Neurodiversity – Part 3: Is Autism a Disability?

As well as calling for a cure for autism many people question the very concept of neurodiversity.

For example, in the articles published by Jonathan Mitchell he says that there is no need for neurodiversity, and that he believes autism is a disease rather than just a variant in the workings of the brain.  This view is bound to cause controversy as neurodiversity itself is a controversial, and a difficult subject.  Some people love the idea of neurodiversity, and think it is one of the most important things to happen to the autism community in years.  Others hate the concept and think that it is a way to attempt to normalise something which is, in actuality, a problem.

This article attempts to look at what neurodiversity is, and how and why it might apply to people with autism in modern day society.

Neurodiversity is a term applied to the concept of respecting conditions such as autism, dyslexia, dyspraxia, and recognising them simply as variants on the standardised way of thinking rather than as diseases, or afflictions.  Reportedly this terminology has only been around since the late nineties.  What it means is that even though some people are different, nobody is wrong.  Some people question the very existence of neurodiversity, so does neurodiversity exist?  Obviously it is a concept, so it must exist in this sense.  The more important question is, is this the right way to view the world?

Is autism a disability?

If you believe in neurodiversity then this means you think autism is simply a different way of the brain functioning rather than being some sort of disease that must be eradicated.  But how does this sit with the notion of considering yourself disabled or not?  This on its own is a very controversial subject.

Some people may go by whether autism is classed as a disability officially – the problem with this is that these decisions are often made by a panel of people who are mostly neuro-typical.  Things change over time, and are considered disabilities or mental health problems in one decade, and not in another.

Some people with autism do consider themselves to be disabled, while others think that this is a terrible concept.  The difficult thing is though – and I say this as somebody who embraces all the positives of autism – it can be debilitating.  In the same way that somebody who uses a wheel chair may be unable to gain access to a certain building if it isn’t wheelchair accessible, a person with autism may well be unable to go out and do their own shopping, or go to a busy gym for example, because of how their autism affects them.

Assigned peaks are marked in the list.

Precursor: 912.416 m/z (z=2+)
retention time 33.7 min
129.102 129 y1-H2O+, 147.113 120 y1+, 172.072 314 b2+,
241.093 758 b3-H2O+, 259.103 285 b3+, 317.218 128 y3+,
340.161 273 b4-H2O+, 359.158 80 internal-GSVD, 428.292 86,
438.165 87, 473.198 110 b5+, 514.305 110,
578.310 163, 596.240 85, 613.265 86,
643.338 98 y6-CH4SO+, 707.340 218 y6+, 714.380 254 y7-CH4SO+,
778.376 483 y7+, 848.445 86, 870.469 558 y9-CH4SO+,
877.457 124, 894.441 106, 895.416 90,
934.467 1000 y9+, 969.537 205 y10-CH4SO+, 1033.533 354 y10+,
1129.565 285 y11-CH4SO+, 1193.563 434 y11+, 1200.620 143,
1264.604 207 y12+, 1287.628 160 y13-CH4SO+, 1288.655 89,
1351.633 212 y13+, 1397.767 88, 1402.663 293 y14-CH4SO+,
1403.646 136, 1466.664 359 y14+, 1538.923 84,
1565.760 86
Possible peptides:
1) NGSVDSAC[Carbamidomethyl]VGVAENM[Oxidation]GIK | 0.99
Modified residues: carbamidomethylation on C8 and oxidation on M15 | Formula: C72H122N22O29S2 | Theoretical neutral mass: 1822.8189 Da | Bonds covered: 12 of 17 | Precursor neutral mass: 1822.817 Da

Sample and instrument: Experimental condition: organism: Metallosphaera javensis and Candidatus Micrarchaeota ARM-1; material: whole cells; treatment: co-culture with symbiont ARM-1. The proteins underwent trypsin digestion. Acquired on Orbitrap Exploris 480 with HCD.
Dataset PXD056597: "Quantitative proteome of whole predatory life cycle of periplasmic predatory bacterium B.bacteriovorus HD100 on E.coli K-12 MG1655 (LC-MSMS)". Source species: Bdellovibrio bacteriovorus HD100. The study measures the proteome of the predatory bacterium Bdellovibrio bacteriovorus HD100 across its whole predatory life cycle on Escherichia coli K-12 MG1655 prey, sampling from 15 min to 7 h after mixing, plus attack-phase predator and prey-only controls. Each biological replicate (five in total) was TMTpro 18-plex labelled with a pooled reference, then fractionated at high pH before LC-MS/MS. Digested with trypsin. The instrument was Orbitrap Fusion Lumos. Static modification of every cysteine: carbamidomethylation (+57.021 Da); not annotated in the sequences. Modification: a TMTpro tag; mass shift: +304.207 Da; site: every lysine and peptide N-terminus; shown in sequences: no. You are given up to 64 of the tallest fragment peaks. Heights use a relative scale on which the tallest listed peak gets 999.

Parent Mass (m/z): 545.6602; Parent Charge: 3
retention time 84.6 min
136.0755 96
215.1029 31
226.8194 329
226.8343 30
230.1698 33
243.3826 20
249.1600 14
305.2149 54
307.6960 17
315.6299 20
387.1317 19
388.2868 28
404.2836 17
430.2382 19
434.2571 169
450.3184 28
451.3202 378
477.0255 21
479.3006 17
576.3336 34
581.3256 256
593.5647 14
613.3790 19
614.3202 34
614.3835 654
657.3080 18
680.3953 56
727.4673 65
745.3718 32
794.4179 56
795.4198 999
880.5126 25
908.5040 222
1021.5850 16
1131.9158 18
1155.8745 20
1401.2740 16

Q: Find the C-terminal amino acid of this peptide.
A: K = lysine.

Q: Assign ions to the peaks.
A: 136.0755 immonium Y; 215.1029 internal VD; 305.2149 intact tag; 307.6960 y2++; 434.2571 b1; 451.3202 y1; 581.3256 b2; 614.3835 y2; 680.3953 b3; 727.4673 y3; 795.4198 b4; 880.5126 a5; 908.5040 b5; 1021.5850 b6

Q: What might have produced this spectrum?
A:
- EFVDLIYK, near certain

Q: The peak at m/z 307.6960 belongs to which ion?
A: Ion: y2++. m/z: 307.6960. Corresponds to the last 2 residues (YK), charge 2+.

Even people who might appear to cope very well with their autism, will have difficulties.  I can look at my own life and say that my autism might stop me from travelling to see people – even if they only lived on the other side of town – because of how anxious I might become at the traveling involved.  So I can see how autism can be debilitating.  So even though I do consider my autism to be a disability, at the same time I don’t spend time each day thinking of myself as a disabled person.

I suppose a lot of it depends on a person`s concept of disability; a lot of people are scared to admit that they may find certain aspects of autism to be disabling because they believe that if they admit to having a disability this will somehow define them.  I would say that I am disabled, so I can completely understand when critics of neurodiversity call autism a disability.  But what I can’t agree with is their profoundly negative view of what this means.

Take somebody who competes in the Paralympics; they may have been successful and won gold medals over their career – are they disabled?  Yes.  Do they struggle with aspects of everyday life?  Yes.  But I don`t think that people should have to go to such lengths to be at ease with the concept of being disabled.

My take on neurodiversity is that it acknowledges the concept and existence of certain neurological disabilities, but views them merely as differences rather than some sort of terrible curse that has befallen a section of society.  It also gives people more freedom to determine whether they want to call themselves disabled or not.  If somebody doesn’t think their autism debilitates them in any way then they can quite easily say they are autistic, but not disabled.  And people can still believe in neurodiversity, and see their autism as a disability.